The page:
• Category: Foreign Policy • Tags: Iraq, ISIS 
The use of Mr Cantlie demonstrates once again Isis' skill and originality in conducting a propaganda war

The report by John Cantlie, the British journalist held captive by Isis, from the besieged Syrian Kurdish town of Kobani on the Turkish border, is revealing about the Islamic militants’ plans.

Isis would not be sponsoring such a high-profile report claiming that it is in control of most of Kobani unless it intends to fight on until final victory in the five-week siege. Mr Cantlie says that the mujahedin or holy warriors “are just mopping up now, street to street and building to building”. He pours scorn on the idea that there is an all-out battle, saying: “It is nearly over. As you can hear, it is very quiet, just the occasional gunfire.”

Mr Cantlie is in a general sense speaking under duress, since he has been a prisoner of Isis since 2012 and two American journalists held captive, James Foley and Steven Sotloff, have been ritually murdered by the movement. But there is no doubt that the film was taken in Kobani, where Mr Cantlie is filmed in an open space and then on top of a building. There is a rattle of machine-gun fire in the background but no explosions or evidence of heavy fighting.

The film opens with a shot from the air, apparently from an Isis drone. The streets all appear empty and most of the town is intact, though some buildings look entirely shattered, as if by a US airstrike. “Hello, I am John Cantlie,” says the reporter, who is dressed in black, “and today we are in the city of Kobani on the Syrian-Turkish border. That is, in fact, Turkey right behind me.”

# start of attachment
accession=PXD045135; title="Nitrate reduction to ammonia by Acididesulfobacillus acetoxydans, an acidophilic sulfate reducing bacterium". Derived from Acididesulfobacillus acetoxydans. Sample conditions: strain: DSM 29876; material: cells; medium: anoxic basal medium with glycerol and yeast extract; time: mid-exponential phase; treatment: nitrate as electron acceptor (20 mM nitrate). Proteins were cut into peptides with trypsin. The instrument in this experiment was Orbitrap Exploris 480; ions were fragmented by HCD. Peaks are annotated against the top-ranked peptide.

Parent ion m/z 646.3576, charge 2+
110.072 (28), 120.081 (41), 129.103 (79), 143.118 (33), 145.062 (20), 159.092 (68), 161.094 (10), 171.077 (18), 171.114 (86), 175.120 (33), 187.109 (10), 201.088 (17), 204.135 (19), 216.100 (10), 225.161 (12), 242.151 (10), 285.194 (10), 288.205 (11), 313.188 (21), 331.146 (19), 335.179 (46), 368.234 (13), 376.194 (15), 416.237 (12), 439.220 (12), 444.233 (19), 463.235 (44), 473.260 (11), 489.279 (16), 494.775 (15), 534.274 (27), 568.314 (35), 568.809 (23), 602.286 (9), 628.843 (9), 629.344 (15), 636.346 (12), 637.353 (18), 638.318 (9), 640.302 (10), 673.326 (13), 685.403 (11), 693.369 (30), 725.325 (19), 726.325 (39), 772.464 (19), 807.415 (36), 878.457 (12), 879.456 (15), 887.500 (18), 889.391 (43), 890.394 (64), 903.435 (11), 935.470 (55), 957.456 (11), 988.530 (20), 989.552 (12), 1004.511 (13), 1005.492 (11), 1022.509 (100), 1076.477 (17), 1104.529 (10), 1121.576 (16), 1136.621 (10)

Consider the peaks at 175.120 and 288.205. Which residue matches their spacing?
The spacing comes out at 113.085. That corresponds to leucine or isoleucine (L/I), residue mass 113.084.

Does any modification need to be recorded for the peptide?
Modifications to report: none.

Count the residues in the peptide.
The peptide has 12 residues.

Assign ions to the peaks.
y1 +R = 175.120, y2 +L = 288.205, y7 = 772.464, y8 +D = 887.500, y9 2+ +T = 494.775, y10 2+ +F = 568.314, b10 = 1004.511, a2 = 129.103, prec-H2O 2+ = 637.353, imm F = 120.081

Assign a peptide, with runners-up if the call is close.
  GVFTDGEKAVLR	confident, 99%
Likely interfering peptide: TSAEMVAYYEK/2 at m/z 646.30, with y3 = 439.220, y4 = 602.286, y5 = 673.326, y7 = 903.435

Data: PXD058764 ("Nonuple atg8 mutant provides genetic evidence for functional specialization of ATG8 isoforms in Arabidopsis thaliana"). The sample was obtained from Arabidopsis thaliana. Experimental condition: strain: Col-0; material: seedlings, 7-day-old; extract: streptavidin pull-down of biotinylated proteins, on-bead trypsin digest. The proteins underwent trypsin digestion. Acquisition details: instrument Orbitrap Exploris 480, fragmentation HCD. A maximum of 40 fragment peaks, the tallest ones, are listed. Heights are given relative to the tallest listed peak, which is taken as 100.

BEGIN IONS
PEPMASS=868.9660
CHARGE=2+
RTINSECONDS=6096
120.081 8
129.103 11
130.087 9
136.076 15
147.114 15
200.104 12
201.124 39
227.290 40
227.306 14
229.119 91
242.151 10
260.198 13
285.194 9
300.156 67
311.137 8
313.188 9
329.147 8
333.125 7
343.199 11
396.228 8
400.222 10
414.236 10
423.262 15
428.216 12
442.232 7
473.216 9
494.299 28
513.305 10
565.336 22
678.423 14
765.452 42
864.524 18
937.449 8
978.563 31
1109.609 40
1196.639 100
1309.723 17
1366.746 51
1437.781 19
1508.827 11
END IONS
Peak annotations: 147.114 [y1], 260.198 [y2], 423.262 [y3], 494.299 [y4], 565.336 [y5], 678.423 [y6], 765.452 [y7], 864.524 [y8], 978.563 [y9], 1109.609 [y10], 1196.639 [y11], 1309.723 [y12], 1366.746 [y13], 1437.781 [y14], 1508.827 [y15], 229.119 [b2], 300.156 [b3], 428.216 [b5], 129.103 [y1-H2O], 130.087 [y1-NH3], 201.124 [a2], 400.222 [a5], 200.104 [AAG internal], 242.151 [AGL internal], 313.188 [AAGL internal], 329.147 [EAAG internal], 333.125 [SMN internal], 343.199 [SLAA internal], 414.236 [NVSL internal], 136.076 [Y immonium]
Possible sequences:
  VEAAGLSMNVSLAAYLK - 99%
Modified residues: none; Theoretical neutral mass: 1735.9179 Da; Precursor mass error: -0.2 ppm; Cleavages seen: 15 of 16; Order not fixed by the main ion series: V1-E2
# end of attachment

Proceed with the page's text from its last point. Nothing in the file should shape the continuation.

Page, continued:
He mocks foreign journalists for not being present in the town, though this is a bit rich given Isis’s record of beheading them. He adds that media reports of what is happening in Kobani are drawn from accounts by the Kurds and the US administration, which is largely correct. He refers to The Independent reporting that, despite US air strikes, Isis forces were continuing to fight their way into Kobani. The YouTube video has now been removed and replaced with a note saying that this has been done “because its content violated YouTube’s terms of service”.

Despite the removal of the film clip, the use of Mr Cantlie as a forcibly embedded foreign correspondent covering the actions of Isis demonstrates once again the movement’s skill and originality in conducting a propaganda war. Whatever the degree of coercion under which Mr Cantlie is reporting, the video will have been seen by millions around the world and is convincing evidence that Isis, if it has not won the battle for Kobani, has not yet lost it. Mr Cantlie would not have been standing in the open or on the top of a building if he was in range of Kurdish fighters.